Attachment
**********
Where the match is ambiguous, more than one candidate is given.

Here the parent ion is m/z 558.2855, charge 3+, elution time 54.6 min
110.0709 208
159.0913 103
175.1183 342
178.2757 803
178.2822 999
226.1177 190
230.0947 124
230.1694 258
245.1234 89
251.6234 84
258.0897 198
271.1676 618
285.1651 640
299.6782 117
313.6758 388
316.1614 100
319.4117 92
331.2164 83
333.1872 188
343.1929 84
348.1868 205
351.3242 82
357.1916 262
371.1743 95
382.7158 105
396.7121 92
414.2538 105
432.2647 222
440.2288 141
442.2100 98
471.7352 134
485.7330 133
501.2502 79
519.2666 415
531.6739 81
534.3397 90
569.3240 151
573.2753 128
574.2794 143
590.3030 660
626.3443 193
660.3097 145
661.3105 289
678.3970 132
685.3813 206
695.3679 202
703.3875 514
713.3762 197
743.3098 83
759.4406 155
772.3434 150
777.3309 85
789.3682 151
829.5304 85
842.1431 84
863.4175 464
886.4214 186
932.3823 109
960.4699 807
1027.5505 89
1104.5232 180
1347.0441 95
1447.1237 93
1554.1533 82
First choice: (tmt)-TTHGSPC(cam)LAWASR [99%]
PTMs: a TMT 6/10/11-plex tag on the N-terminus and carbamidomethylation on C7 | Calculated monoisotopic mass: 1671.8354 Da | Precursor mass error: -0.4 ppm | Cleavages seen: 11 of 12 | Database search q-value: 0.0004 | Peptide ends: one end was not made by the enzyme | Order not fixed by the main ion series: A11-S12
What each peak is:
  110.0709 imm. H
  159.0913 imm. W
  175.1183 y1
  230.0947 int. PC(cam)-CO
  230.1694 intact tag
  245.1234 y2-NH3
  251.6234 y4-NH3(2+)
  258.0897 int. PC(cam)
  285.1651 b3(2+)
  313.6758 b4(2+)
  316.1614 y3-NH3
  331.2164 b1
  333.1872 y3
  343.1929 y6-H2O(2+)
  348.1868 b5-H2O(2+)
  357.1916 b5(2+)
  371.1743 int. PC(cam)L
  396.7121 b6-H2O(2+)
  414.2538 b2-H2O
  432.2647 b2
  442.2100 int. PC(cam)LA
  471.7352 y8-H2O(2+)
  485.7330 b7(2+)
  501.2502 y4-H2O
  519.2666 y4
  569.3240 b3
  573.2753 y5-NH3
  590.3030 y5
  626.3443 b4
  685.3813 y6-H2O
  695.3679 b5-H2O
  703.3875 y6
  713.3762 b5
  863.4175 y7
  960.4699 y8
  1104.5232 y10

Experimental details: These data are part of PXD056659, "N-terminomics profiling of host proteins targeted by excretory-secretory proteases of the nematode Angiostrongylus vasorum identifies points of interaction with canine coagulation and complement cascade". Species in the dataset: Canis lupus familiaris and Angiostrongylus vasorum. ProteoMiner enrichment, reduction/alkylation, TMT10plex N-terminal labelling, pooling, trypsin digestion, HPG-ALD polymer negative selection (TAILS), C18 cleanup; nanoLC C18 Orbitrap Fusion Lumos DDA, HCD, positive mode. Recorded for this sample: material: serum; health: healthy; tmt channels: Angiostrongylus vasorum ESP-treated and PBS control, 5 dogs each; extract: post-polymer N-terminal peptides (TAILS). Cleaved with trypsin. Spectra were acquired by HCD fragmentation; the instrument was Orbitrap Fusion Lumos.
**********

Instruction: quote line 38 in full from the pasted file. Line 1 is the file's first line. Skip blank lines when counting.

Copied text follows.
534.3397 90